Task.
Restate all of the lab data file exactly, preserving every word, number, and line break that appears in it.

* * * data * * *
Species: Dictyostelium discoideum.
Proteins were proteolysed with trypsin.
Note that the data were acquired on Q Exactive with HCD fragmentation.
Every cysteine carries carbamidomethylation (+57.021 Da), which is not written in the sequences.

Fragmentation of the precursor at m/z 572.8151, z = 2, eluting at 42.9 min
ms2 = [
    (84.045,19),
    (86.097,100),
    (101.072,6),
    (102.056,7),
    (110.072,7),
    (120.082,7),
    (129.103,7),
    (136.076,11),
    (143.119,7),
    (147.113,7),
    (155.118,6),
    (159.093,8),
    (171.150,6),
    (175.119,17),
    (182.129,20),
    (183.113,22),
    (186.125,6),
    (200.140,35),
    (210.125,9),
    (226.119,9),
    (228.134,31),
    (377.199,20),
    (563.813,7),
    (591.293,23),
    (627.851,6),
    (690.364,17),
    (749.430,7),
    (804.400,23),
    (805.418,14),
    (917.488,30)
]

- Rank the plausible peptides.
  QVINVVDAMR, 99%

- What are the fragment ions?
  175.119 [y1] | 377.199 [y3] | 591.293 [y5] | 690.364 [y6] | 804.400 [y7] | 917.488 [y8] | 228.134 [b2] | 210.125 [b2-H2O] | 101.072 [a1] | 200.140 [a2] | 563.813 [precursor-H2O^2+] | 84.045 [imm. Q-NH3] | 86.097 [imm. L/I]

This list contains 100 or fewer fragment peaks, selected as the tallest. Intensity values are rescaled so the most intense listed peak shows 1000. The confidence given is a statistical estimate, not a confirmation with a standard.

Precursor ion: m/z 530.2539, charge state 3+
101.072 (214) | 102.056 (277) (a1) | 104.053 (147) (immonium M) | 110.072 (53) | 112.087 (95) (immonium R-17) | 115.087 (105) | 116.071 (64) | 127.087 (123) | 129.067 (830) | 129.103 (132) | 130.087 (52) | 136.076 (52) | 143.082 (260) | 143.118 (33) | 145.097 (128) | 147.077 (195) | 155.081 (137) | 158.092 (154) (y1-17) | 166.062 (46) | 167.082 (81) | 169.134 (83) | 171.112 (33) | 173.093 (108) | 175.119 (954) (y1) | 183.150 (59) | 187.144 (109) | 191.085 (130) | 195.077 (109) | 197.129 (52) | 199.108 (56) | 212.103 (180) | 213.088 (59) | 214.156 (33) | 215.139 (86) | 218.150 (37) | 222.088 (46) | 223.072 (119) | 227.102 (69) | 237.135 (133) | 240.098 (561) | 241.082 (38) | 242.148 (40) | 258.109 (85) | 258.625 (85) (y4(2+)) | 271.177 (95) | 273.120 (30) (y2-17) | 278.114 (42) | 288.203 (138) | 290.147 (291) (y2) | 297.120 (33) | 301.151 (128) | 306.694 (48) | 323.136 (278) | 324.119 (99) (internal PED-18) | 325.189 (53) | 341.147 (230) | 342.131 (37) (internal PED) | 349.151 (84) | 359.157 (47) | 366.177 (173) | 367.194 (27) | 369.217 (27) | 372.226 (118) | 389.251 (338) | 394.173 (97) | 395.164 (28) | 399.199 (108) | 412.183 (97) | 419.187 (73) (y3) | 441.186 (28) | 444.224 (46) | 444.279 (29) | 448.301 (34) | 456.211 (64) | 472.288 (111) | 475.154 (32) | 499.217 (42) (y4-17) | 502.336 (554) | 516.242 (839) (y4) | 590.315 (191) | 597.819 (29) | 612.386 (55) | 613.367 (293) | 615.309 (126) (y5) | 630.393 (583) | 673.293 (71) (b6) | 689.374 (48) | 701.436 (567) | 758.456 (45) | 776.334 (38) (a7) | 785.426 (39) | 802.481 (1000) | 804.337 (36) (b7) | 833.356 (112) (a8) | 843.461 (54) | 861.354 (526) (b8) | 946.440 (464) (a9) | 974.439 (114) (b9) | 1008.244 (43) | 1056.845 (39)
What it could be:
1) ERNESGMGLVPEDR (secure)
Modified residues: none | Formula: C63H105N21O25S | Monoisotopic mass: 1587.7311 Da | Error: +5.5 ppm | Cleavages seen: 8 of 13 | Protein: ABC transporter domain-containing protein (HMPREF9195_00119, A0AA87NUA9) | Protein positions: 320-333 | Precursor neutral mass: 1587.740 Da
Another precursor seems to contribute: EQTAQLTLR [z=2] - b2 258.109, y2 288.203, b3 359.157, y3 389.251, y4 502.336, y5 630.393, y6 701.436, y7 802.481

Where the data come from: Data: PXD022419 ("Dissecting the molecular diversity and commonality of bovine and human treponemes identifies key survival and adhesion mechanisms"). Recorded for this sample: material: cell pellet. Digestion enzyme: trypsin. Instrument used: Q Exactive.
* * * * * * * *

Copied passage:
Species: Dictyostelium discoideum.
Proteins were proteolysed with trypsin.
Note that the data were acquired on Q Exactive with HCD fragmentation.
Every cysteine carries carbamidomethylation (+57.021 Da), which is not written in the sequences.

Fragmentation of the precursor at m/z 572.8151, z = 2, eluting at 42.9 min
ms2 = [
    (84.045,19),
    (86.097,100),
    (101.072,6),
    (102.056,7),
    (110.072,7),
    (120.082,7),
    (129.103,7),
    (136.076,11),
    (143.119,7),
    (147.113,7),
    (155.118,6),
    (159.093,8),
    (171.150,6),
    (175.119,17),
    (182.129,20),
    (183.113,22),
    (186.125,6),
    (200.140,35),
    (210.125,9),
    (226.119,9),
    (228.134,31),
    (377.199,20),
    (563.813,7),
    (591.293,23),
    (627.851,6),
    (690.364,17),
    (749.430,7),
    (804.400,23),
    (805.418,14),
    (917.488,30)
]

- Rank the plausible peptides.
  QVINVVDAMR, 99%

- What are the fragment ions?
  175.119 [y1] | 377.199 [y3] | 591.293 [y5] | 690.364 [y6] | 804.400 [y7] | 917.488 [y8] | 228.134 [b2] | 210.125 [b2-H2O] | 101.072 [a1] | 200.140 [a2] | 563.813 [precursor-H2O^2+] | 84.045 [imm. Q-NH3] | 86.097 [imm. L/I]

This list contains 100 or fewer fragment peaks, selected as the tallest. Intensity values are rescaled so the most intense listed peak shows 1000. The confidence given is a statistical estimate, not a confirmation with a standard.

Precursor ion: m/z 530.2539, charge state 3+
101.072 (214) | 102.056 (277) (a1) | 104.053 (147) (immonium M) | 110.072 (53) | 112.087 (95) (immonium R-17) | 115.087 (105) | 116.071 (64) | 127.087 (123) | 129.067 (830) | 129.103 (132) | 130.087 (52) | 136.076 (52) | 143.082 (260) | 143.118 (33) | 145.097 (128) | 147.077 (195) | 155.081 (137) | 158.092 (154) (y1-17) | 166.062 (46) | 167.082 (81) | 169.134 (83) | 171.112 (33) | 173.093 (108) | 175.119 (954) (y1) | 183.150 (59) | 187.144 (109) | 191.085 (130) | 195.077 (109) | 197.129 (52) | 199.108 (56) | 212.103 (180) | 213.088 (59) | 214.156 (33) | 215.139 (86) | 218.150 (37) | 222.088 (46) | 223.072 (119) | 227.102 (69) | 237.135 (133) | 240.098 (561) | 241.082 (38) | 242.148 (40) | 258.109 (85) | 258.625 (85) (y4(2+)) | 271.177 (95) | 273.120 (30) (y2-17) | 278.114 (42) | 288.203 (138) | 290.147 (291) (y2) | 297.120 (33) | 301.151 (128) | 306.694 (48) | 323.136 (278) | 324.119 (99) (internal PED-18) | 325.189 (53) | 341.147 (230) | 342.131 (37) (internal PED) | 349.151 (84) | 359.157 (47) | 366.177 (173) | 367.194 (27) | 369.217 (27) | 372.226 (118) | 389.251 (338) | 394.173 (97) | 395.164 (28) | 399.199 (108) | 412.183 (97) | 419.187 (73) (y3) | 441.186 (28) | 444.224 (46) | 444.279 (29) | 448.301 (34) | 456.211 (64) | 472.288 (111) | 475.154 (32) | 499.217 (42) (y4-17) | 502.336 (554) | 516.242 (839) (y4) | 590.315 (191) | 597.819 (29) | 612.386 (55) | 613.367 (293) | 615.309 (126) (y5) | 630.393 (583) | 673.293 (71) (b6) | 689.374 (48) | 701.436 (567) | 758.456 (45) | 776.334 (38) (a7) | 785.426 (39) | 802.481 (1000) | 804.337 (36) (b7) | 833.356 (112) (a8) | 843.461 (54) | 861.354 (526) (b8) | 946.440 (464) (a9) | 974.439 (114) (b9) | 1008.244 (43) | 1056.845 (39)
What it could be:
1) ERNESGMGLVPEDR (secure)
Modified residues: none | Formula: C63H105N21O25S | Monoisotopic mass: 1587.7311 Da | Error: +5.5 ppm | Cleavages seen: 8 of 13 | Protein: ABC transporter domain-containing protein (HMPREF9195_00119, A0AA87NUA9) | Protein positions: 320-333 | Precursor neutral mass: 1587.740 Da
Another precursor seems to contribute: EQTAQLTLR [z=2] - b2 258.109, y2 288.203, b3 359.157, y3 389.251, y4 502.336, y5 630.393, y6 701.436, y7 802.481

Where the data come from: Data: PXD022419 ("Dissecting the molecular diversity and commonality of bovine and human treponemes identifies key survival and adhesion mechanisms"). Recorded for this sample: material: cell pellet. Digestion enzyme: trypsin. Instrument used: Q Exactive.